RFR (M): 8003420: NPG: make new GC root for pd_set

Ioi Lam ioi.lam at oracle.com
Wed Sep 25 12:11:52 PDT 2013


HI Thomas,

The changes look good to me. Thanks for doing the clean up and adding 
verificationcode.

One minor point here:

  const int minimumStringTableSize = 1009;

shouldn't this be "NOT_LP64(137) LP64_ONLY(1009)"? or maybe just "137"?

More comments below(with an interesting twist at the very end ...)

On 09/25/2013 06:39 AM, Thomas Schatzl wrote:
> Hi all,
>
>    I would like to have reviews for the following change that improves
> iteration over the system dictionary to find references to the heap when
> not class unloading.
>
> We noticed that going over the system dictionary to find references to
> the heap is time consuming and doing needless work.
>
> After the NPG changes the only references to the heap from the system
> dictionary are from the protection domain oops. However these are
> relatively rare (i.e. mostly NULL), typically magnitudes less in amount
> than the number of system dictionary entries.
>
> The idea to improve this part of the gc root scanning is to collect the
> protection domain oops into a separate set (ProtectionDomainCacheTable).
> The system dictionary entries refer to these entries of the set instead
> of directly to the protection domain oops. During gc root scan when
> there is no class unloading, instead of looking through all system
> dictionary entries, the code then only iterates over the much smaller
> set of protection domain oops.
>
> When there is class unloading to find all protection domain oops
> referenced by system dictionary entries the changed code still iterates
> over the system dictionary, setting a mark on the entries if a reference
> is found. After that, in a pass over the protection domain entry set, a
> closure is applied on all marked entries (and the mark removed).
>
> Life-cycle analysis for the set entries is done using a reference count
> on them. I.e. if the reference count drops to zero, the set entry is
> removed.
>
> The original patch for this issue has been contributed by Ioi from the
> runtime team, I just took over and tried to document and clean it up
> slightly.
>
> The original change from Ioi is available at:
> http://cr.openjdk.java.net/~tschatzl/8003420/webrev.0/orig/
>
> One containing my cleanup and that is subject to this review is at
> http://cr.openjdk.java.net/~tschatzl/8003420/webrev.0/cleanup/
>
> For easier review I made a diff from the original to the cleanup version
> at http://cr.openjdk.java.net/~tschatzl/8003420/webrev.0/diff
>
> Here is a summary of the changes in the cleanup:
> - moved some hardcoded constants into global variables similar to the
> system dictionary with different default values for 32/64bit operation.
> the actual values (32bit: 137, 64bit: 1009) were derived by Ioi in tests
> with PSR.
> There is now a new global that allows tweaking this if necessary.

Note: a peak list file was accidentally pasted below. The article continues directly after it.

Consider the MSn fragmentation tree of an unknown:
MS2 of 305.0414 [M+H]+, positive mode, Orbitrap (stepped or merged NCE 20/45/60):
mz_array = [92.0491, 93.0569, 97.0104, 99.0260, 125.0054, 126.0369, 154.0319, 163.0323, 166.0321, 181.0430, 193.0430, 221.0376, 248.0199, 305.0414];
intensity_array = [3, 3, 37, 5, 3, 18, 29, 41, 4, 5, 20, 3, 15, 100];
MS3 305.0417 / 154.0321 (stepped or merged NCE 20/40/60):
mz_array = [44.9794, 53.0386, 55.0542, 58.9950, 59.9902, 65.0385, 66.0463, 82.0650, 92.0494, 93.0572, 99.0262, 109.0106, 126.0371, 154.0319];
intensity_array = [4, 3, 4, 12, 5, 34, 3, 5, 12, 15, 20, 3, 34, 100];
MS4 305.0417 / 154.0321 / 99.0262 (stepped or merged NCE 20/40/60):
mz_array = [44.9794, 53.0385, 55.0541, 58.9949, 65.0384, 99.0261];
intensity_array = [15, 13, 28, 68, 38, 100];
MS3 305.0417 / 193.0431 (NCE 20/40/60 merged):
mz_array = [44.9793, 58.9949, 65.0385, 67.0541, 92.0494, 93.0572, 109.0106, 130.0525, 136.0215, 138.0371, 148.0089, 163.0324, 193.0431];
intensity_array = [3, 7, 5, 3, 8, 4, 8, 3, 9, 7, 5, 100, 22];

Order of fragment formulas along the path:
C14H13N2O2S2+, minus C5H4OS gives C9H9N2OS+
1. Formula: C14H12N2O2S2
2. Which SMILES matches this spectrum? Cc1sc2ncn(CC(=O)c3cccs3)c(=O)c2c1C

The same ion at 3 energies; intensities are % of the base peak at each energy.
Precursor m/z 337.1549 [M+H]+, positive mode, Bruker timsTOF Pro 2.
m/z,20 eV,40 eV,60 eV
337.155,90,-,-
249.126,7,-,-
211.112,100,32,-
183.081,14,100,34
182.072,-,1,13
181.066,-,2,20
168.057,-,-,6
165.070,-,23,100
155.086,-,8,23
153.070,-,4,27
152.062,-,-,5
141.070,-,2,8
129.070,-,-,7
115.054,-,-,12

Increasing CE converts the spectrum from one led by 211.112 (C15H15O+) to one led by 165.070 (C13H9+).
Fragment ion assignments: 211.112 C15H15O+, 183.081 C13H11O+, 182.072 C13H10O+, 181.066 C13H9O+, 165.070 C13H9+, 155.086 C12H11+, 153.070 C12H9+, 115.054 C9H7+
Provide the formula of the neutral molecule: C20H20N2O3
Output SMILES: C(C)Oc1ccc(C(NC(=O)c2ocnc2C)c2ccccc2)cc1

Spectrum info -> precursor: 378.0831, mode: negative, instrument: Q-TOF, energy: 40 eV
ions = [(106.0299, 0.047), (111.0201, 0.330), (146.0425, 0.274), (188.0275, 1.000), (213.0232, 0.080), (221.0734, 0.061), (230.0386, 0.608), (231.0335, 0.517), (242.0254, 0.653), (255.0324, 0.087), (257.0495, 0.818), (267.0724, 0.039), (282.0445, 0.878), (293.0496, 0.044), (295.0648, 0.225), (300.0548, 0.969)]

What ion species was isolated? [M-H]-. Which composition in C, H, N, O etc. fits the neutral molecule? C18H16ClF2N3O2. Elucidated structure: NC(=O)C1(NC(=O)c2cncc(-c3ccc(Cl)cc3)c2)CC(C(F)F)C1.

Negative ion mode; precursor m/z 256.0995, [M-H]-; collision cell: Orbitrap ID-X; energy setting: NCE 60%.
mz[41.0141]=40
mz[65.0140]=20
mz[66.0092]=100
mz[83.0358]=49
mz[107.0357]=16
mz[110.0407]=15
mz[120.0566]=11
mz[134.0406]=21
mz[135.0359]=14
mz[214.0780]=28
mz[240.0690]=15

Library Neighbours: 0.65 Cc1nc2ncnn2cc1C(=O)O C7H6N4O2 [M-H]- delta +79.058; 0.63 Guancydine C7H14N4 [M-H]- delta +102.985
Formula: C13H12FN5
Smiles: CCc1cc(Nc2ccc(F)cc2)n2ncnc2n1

> - the original code used a "generation counter" to mark protection
> domain entries as referenced by classes from the NULL loader. I changed
> this to a flag that is reset while iterating over the marked protection
> domain set entries.
> This seemed simpler and more understandable.
^^^ Yeah! This is a good fix. Now I wonder why I didn't think of that :-)

> - some additional comments
> - some verification/printing code
>
> Bugs.openjdk.java.net
> https://bugs.openjdk.java.net/browse/JDK-8003420
>
> Testing:
> fmw/psr, jprt, manual dacapo runs
>
> In the future system dictionary scan during class unloading could be
> improved. It seems that actually classes loaded by the primordial/null
> class loader never have a protection domain associated (i.e. they are
> always in the NULL domain), so actually the entire code in
> Dictionary::always_strong_oops_do() could be removed. Although testing
> seemed to indicate that there is never a protection domain attached to
> the NULL class loader, does someone know if that is actually the case?

It turns out there ARE protection domains associated with boot classes.
You can verify that by adding a printf in Dictionary::always_strong_oops_do,
and runa simple tests that causes a lot of GC, like the G1Checker2.java
I attached in this mail.

The meaning of the PD table is confusing at best. Perhaps we should
add some comments :-)

The PD table is a mapping of:

   (InstanceKlass C, initiating class loader ICL) => Protection Domain PD

[Note that C.protection_domain(), which is stored in the java.lang.Class
  mirror of C, is NOT the same as PD]

If such an entry (C, ICL) => PD exists in the table, it means that

     It's OK for a class Foo to reference C, where
         Foo.protection_domain() == PD, and
         Foo's defining class loader == ICL

You can see it in action in gdb:

$ hotspot -gdb -cp ~/tmp -XX:+PrintSystemDictionaryAtExit HelloWorld
(gdb) b Dictionary::add_protection_domain
(gdb) c
Breakpoint 2, Dictionary::add_protection_domain (this=0xf702fbd0, 
index=273,
     hash=8004670, klass=..., loader_data=0xe3923ac0, protection_domain=...,
     __the_thread__=0xf7008400)
393      Symbol*  klass_name = klass->name();
(gdb) n
(gdb) p klass_name->print_on(tty)
Symbol: 'java/lang/Object
(gdb) p loader_data
$2 = (ClassLoaderData *) 0xe3923ac0

-XX:+PrintSystemDictionaryAtExit shows there's an entry for an entry of
java.lang.Object where the initiating class loader is the app class loader.

^java.lang.Object, loader class loader 0xe312bae8a 
'sun/misc/Launcher$AppClassLoader'

The usage of the PD table can be seen in 
SystemDictionary::validate_protection_domain()

The PD table is essentially a cache to avoid repeated Java up-calls to
ClassLoader.checkPackageAccess().

Hmm, come to think of it, maybe it's OK to completely drop the PD table, 
since
it is just a cache???

Thanks

- Ioi
> Thanks,
> Thomas
>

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